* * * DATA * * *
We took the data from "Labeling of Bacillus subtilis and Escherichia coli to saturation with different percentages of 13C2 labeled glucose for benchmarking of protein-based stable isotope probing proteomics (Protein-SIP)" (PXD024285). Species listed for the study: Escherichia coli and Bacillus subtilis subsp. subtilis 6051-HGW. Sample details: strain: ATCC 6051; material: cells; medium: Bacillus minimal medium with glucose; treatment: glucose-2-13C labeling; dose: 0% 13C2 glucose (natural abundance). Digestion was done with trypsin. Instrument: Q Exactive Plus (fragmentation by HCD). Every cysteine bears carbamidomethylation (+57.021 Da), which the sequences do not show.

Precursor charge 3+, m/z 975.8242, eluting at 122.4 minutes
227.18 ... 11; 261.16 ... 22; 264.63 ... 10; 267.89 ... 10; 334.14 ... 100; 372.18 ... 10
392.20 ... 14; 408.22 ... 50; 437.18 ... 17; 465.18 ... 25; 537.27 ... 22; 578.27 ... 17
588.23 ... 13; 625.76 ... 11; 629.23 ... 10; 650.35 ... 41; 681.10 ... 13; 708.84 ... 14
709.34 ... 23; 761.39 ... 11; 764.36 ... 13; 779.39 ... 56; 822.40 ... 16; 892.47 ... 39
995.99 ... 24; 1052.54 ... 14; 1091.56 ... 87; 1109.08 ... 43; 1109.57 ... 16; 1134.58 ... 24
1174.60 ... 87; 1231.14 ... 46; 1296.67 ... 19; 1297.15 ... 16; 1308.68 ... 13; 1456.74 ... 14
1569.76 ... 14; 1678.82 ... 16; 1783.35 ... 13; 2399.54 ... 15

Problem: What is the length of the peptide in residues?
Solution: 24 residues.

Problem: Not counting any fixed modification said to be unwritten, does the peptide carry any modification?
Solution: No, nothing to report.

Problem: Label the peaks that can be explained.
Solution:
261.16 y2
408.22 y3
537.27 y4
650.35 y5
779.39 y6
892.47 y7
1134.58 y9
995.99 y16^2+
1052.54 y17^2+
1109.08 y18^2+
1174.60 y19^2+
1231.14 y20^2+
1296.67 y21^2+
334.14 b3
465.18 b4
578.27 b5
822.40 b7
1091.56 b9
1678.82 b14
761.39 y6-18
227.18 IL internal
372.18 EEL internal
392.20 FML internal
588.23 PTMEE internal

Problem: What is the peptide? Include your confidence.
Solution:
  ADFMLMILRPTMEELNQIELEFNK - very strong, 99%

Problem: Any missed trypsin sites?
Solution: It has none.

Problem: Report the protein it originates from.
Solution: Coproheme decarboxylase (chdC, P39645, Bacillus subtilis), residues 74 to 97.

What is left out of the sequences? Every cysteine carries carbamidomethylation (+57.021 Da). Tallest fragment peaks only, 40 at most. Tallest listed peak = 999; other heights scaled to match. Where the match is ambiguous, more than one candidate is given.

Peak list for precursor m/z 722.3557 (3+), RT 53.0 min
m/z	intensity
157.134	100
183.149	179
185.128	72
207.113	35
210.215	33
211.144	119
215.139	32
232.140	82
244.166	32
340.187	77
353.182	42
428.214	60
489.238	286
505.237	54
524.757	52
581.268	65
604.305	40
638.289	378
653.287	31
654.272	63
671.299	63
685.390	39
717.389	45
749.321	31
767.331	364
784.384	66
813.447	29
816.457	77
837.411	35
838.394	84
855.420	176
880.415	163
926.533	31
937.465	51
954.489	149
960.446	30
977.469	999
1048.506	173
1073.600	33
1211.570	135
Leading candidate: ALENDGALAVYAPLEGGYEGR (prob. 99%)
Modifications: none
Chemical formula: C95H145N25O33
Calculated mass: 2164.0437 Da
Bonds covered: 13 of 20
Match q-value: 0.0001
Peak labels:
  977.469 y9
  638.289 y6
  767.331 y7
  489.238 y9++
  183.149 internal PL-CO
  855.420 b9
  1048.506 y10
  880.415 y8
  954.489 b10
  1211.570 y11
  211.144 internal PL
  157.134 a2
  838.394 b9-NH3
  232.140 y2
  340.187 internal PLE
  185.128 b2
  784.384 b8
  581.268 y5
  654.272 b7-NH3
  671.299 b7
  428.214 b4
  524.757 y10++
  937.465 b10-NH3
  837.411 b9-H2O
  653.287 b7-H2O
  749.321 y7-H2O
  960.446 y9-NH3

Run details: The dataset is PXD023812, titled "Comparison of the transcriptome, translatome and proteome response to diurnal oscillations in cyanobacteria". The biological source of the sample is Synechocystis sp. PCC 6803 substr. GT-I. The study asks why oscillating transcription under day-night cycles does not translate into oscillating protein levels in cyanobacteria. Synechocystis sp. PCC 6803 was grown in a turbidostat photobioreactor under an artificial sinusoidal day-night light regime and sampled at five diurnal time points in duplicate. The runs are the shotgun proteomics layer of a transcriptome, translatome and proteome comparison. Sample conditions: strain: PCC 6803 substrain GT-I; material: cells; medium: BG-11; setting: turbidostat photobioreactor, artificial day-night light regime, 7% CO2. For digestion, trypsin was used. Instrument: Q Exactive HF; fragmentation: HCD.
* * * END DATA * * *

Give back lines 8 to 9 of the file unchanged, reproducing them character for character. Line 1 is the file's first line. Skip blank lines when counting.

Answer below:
1174.60 ... 87; 1231.14 ... 46; 1296.67 ... 19; 1297.15 ... 16; 1308.68 ... 13; 1456.74 ... 14
1569.76 ... 14; 1678.82 ... 16; 1783.35 ... 13; 2399.54 ... 15